- The Washington Times - Wednesday, August 11, 2004

When it comes to immigration, the administration is laboring to come up with a coherent formula to protect the nation’s borders. Judging from recent actions and statements by Department of Homeland Security’s Undersecretary Asa Hutchinson, the administration hopes to solve the problem by putting out the welcome mat for millions of illegal immigrants. They ought to go back to the drawing board because this proposal is not in our national interest and will never be passed by a Republican Congress.

According to Mr. Hutchinson, President Bush plans to put forward a plan to give aliens access to travel, so they know they can “go and return freely” to their country of origin “without fear of being denied re-entry” to the United States. Mr. Hutchinson adds that the United States needs to give illegal immigrants access to bilateral agreements allowing them to receive Social Security benefits in their home countries and to allow illegals to create tax-deferred savings accounts that could be withdrawn upon their return to those countries.

Current law says that an alien who has lived illegally in the United States for longer than 180 days must return home and wait three years before applying for legal visitor or immigrant status; if he has been here illegally for more than one year, he needs to wait a decade before re-applying. Since many of the illegal aliens who would participate in the Bush plan would have exceeded the three- and 10-year bars, Mr. Hutchinson wants legislation that would weaken these restrictions. His statements came in response to questions from Sen. Edward Kennedy, who suggested that the Mr. Bush’s plan was not generous enough in permitting illegal immigrants to stay in the country.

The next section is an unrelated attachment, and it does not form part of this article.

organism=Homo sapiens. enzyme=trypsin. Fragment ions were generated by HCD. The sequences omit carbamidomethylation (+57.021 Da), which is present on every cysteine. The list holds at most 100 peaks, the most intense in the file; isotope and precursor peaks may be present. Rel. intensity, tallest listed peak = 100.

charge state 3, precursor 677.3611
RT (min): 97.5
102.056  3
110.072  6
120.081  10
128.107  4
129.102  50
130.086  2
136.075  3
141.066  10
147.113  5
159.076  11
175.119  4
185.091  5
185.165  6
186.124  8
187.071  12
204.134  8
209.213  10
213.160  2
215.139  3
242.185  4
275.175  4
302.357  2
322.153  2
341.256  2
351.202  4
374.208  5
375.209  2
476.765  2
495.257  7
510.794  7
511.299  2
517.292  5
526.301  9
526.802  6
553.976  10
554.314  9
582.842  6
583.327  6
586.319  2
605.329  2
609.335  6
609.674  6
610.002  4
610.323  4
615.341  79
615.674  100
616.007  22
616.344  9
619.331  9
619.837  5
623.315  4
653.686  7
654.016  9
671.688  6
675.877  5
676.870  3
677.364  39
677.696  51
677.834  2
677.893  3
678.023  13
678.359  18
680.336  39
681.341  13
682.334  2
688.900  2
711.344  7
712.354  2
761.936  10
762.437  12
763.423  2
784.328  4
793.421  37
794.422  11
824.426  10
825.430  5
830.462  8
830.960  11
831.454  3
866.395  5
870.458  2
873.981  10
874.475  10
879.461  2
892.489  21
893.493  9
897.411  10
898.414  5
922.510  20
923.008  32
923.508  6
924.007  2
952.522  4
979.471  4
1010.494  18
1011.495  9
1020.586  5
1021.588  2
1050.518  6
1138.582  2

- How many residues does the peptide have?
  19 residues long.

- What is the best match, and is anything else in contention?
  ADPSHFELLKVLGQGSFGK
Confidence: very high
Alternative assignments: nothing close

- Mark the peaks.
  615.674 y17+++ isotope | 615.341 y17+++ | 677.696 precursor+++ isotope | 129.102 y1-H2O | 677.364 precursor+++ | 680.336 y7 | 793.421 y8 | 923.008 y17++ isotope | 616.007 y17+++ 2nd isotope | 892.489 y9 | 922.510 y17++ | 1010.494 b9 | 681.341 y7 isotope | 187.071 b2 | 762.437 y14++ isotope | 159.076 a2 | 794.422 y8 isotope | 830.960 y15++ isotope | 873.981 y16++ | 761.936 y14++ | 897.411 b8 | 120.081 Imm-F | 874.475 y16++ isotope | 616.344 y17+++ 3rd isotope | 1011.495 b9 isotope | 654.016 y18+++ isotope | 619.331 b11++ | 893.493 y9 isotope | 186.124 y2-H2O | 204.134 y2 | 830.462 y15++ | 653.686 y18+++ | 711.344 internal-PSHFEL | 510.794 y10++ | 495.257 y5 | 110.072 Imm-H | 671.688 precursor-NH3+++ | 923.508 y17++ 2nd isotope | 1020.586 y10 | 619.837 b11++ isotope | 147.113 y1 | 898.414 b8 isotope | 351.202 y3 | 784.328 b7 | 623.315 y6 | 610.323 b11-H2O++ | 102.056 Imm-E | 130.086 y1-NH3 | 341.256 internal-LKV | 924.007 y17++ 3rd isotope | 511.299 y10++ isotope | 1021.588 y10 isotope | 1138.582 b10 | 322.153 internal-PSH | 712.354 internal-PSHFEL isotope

Compounding the situation is the administration’s cave-in to political pressure from open-borders advocates in California, who object to the fact that the Border Patrol enforcers have been too vigorous.

In June, a new 12-officer Mobile Patrol Group under the auspices of the Border Patrol arrested more than 450 illegals in a series of raids in Southern California. Latino advocates and 25 California Democratic members of Congress, led by Rep. Joe Baca and including Minority Leader Nancy Pelosi, complained to Mr. Hutchinson. Fifty-three House members, including Majority Leader Tom DeLay, signed a letter to Mr. Hutchinson supporting the stepped-up enforcement. So, what did Mr. Hutchinson do? He sided with Mrs. Pelosi and the open-borders crowd. Mr. Hutchinson declared that future operations conducted away from the border must be approved by department higher-up. The National Border Patrol Council representatives in the San Diego area said last month that the the Mobile Patrol Group had been disbanded.

To be certain, John Kerry’s approach would be even worse. But that doesn’t get the Bush administration off the hook for tilting toward the Kennedy-Pelosi crowd on a critical issue like safeguarding our borders. The administration is courting a platform fight — and further political trouble down the road with the Republican Party’s conservative base — with its ill-considered approach on immigration.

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